Smallholders Insurance from Greenlands

Author Topic: Would this breed be good enough for spinning wool?  (Read 1017 times)


  • Joined Apr 2014
  • Mid Wales
  • Owner of 61 Mediterranean water buffaloes
Would this breed be good enough for spinning wool?
« on: October 13, 2016, 01:26:52 pm »
I cam across some adverts for these aniamls here, so I decided to check out the society webpage. According to them this particular breed of hillsheep, although primarily kept for meat production, has also got finer wool than most hill breeds. What about it?
Aha thought so..... apparently it is popular with smallholders who like to spin the wool.
Has anybody tried this breed at all?
« Last Edit: October 13, 2016, 01:28:27 pm by waterbuffalofarmer »
the most beautiful people we have known are those who have known defeat, known suffering, known struggle, known loss and have found their way out of the depths. These persons have an appreciation, a sensitivity and an understanding of life that fills them with compassion, gentleness, loving concern.


  • Joined Dec 2010
  • Talley, Carmarthenshire
Re: Would this breed be good enough for spinning wool?
« Reply #1 on: October 13, 2016, 02:02:46 pm »
Never even heard of them, let alone tried spinning their fleece.

Be interesting to hear what others say
Life is like a bowl of cherries, mostly yummy but some dodgy bits

Marches Farmer

  • Joined Dec 2012
  • Herefordshire
Re: Would this breed be good enough for spinning wool?
« Reply #2 on: October 13, 2016, 02:48:56 pm »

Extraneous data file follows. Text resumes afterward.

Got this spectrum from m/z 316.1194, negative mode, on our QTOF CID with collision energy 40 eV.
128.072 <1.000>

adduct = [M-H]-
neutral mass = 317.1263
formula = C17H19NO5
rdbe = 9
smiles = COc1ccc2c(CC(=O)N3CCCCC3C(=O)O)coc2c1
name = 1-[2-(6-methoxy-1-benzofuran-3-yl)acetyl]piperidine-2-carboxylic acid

If they're anything like my Badger Face the fleece will vary according to the individual animal.  Some have quite good quality fleece, others definitely not.


  • Joined Feb 2011
  • Cornwall
  • Rarely short of an opinion but I mean well
Re: Would this breed be good enough for spinning wool?
« Reply #3 on: October 13, 2016, 04:28:03 pm »
I have spun Derbyshire Gritstone and I like it very much.  It would make a super aran sweater, hat or gloves, that sort of thing.  Yes, finer than many of the other hill breeds - but it is surprising how many of the hill sheep have really usable fleece.

As with any breed, you still need an individual with particularly nice fleece (I've seen even Shetland fleeces I wouldn't want to spin), the sheep needs to have been healthy all year while she's been growing the fleece, and it needs to have been clipped correctly, skirted and stored appropriately.

Don't listen to the money men - they know the price of everything and the value of nothing

Live in a cohousing community with small farm for our own use.  Dairy cow, beef cattle, pigs, sheep for meat and fleece, ducks and hens for eggs, veg and fruit growing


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